A study comparing rates of preterm birth among non-Hispanic black and non-Hispanic white women in Canada found that the rates were substantially higher among black women than white women, mirroring the disparity in the United States. The research study, published in CMAJ (Canadian Medical Association Journal), is based on new cohort data from the Canadian Live Birth, Infant Death and Stillbirth Database linked with 2006 Canadian census data.
“Relative disparities in preterm birth and very preterm birth between non-Hispanic black and white women in Canada mirrored those in the US. This observation was contrary to our hypothesis, which was based on the different historical experiences of black populations in the 2 countries and evidence that socioeconomic and racial disparity in health and access to health care tend to be less extreme in Canada,” writes Dr. Britt McKinnon, Institute for Health and Social Policy, McGill University, Montréal, Quebec, with coauthors.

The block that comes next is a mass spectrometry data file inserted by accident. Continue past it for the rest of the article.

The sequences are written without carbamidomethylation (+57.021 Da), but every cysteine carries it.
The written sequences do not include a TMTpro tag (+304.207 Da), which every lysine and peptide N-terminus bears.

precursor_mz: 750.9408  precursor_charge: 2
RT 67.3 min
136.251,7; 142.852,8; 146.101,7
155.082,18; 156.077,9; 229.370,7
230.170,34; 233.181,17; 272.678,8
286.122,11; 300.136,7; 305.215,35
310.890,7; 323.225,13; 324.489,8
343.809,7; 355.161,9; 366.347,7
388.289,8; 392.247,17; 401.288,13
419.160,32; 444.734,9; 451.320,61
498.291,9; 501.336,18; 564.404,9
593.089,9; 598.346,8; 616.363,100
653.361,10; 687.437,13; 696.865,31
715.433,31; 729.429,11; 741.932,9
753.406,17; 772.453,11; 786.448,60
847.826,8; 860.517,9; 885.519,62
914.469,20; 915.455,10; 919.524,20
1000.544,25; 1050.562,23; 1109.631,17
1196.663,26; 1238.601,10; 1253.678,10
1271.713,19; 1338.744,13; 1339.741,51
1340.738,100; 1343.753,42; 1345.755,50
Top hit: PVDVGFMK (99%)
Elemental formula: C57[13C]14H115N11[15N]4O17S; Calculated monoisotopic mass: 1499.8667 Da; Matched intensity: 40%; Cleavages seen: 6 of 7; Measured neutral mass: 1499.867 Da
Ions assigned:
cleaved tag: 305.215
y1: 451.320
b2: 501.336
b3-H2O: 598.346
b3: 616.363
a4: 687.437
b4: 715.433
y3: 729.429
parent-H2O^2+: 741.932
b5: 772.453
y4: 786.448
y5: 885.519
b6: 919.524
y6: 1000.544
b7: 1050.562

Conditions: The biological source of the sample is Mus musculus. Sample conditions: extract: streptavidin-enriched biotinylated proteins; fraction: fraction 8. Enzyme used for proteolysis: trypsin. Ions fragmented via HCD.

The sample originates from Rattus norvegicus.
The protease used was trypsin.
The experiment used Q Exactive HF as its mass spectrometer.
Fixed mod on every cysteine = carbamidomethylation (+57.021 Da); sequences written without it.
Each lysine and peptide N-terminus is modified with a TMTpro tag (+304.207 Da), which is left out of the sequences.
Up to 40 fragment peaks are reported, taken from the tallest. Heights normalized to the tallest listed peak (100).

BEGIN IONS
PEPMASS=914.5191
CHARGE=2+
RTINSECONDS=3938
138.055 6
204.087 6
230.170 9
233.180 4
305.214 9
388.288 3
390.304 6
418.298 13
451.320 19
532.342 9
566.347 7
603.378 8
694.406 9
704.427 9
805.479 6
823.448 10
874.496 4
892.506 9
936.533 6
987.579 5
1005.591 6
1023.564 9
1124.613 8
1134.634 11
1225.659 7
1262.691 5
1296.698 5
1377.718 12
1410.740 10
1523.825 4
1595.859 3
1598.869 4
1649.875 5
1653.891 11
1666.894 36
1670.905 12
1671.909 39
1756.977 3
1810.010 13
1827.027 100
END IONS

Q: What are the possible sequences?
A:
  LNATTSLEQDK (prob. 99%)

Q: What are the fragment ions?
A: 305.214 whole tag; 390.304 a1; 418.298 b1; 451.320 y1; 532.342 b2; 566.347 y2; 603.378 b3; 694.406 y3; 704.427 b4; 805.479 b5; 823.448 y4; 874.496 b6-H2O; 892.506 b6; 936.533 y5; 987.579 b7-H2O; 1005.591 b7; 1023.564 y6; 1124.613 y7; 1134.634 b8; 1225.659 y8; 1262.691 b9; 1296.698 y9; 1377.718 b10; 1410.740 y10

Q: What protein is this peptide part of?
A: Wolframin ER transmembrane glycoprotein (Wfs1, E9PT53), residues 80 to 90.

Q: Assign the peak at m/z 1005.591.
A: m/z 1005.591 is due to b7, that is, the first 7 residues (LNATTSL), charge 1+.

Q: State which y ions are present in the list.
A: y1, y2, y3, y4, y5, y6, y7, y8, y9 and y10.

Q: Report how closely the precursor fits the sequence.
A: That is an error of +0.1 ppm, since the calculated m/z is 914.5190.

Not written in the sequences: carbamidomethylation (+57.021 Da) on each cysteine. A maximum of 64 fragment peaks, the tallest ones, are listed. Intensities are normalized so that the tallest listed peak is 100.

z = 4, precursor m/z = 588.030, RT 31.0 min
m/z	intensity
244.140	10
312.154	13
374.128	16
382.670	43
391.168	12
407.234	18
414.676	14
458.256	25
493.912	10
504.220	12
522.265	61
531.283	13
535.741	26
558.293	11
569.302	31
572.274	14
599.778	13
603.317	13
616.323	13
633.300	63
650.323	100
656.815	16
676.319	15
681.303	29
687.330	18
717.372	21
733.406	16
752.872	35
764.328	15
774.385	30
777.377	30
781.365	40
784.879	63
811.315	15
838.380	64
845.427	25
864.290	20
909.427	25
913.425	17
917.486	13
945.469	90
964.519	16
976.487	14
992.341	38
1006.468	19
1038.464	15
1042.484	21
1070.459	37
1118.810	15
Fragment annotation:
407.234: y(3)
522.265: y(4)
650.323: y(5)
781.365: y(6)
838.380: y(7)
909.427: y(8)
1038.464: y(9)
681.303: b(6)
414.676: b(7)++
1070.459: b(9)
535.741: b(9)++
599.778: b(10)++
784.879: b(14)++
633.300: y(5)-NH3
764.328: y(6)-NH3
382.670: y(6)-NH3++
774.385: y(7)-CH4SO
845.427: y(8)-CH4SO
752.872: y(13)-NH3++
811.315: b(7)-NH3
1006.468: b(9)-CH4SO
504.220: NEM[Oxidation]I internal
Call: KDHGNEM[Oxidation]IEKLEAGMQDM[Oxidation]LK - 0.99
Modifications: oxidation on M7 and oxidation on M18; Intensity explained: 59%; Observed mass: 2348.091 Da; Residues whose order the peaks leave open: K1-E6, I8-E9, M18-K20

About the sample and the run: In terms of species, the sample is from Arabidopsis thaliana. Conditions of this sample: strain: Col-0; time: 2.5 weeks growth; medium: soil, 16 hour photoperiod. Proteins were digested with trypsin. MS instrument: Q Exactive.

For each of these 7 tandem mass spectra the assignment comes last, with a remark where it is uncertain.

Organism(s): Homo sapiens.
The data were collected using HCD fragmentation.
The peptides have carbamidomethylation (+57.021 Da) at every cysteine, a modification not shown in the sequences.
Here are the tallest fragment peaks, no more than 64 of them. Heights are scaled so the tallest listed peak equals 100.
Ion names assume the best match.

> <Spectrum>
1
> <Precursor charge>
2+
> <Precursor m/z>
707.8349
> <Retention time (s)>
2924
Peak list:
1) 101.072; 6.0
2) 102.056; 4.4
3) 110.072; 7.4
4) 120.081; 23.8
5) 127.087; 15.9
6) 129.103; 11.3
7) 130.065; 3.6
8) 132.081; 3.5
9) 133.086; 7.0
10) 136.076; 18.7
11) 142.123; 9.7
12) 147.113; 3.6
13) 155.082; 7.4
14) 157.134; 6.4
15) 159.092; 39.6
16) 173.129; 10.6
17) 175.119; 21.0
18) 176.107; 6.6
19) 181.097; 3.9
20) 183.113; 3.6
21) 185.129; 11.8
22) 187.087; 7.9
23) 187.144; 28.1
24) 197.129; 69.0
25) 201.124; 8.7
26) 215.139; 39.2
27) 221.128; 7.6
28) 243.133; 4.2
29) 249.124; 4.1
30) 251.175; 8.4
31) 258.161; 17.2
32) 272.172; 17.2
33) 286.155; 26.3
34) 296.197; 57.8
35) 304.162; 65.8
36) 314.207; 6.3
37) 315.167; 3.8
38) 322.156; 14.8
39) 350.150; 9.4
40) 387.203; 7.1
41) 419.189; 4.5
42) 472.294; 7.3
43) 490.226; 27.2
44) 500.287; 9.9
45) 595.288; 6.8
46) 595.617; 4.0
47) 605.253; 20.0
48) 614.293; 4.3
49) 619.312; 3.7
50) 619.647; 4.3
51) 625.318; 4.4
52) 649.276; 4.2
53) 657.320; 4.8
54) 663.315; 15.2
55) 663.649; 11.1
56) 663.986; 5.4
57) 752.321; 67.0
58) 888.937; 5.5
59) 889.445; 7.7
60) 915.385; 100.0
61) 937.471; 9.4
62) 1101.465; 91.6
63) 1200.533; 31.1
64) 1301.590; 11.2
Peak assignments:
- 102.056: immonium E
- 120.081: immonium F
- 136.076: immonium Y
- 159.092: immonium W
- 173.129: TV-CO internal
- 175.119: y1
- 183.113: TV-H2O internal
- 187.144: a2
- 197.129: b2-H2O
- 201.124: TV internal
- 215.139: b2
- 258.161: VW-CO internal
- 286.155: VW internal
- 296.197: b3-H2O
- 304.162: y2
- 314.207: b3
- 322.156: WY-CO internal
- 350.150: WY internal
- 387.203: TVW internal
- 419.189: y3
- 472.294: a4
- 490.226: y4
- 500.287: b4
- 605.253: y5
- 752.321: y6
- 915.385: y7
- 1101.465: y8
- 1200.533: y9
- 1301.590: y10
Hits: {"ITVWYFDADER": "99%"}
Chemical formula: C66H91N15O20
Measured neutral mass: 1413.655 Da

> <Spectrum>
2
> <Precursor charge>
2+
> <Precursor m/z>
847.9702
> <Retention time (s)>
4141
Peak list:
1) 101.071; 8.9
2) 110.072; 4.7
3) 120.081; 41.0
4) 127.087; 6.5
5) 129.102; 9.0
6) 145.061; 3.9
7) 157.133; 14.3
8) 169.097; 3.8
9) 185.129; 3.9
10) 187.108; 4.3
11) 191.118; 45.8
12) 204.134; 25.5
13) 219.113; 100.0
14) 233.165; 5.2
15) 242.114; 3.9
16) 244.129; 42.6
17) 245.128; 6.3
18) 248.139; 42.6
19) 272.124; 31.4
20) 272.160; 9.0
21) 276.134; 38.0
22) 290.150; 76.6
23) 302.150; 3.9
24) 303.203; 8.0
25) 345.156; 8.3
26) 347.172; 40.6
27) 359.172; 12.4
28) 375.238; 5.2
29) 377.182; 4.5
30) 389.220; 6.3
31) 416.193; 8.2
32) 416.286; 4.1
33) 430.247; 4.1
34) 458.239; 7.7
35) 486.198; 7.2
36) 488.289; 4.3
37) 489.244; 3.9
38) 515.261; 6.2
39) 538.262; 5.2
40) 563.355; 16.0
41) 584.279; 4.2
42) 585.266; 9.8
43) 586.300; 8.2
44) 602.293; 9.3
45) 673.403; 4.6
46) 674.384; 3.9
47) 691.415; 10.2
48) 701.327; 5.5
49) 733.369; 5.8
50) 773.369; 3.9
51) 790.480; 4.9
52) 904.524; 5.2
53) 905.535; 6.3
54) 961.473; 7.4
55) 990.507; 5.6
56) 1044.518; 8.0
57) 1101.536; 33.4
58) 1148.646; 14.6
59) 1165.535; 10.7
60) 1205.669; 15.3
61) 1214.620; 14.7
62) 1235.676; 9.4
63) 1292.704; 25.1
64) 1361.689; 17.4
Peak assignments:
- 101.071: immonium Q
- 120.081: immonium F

The study included 91 045 live singleton births in Canada and just over 5 million live births in the US between May 2004 and May 2006. In Canada, 4.2% of all births were to women who self-identified as black compared with 20.5% in the US. Overall preterm birth rates were lower in Canada (6%) than in the US (9%). Preterm birth rates among black women in Canada were 8.9%, compared with 5.9% among white women. US rates were higher, at 12.7% and 8.0% respectively.
Foreign-born black women in Canada had preterm birth rates similar to those of native-born black women, unlike in the US, where foreign-born black women had lower preterm birth rates.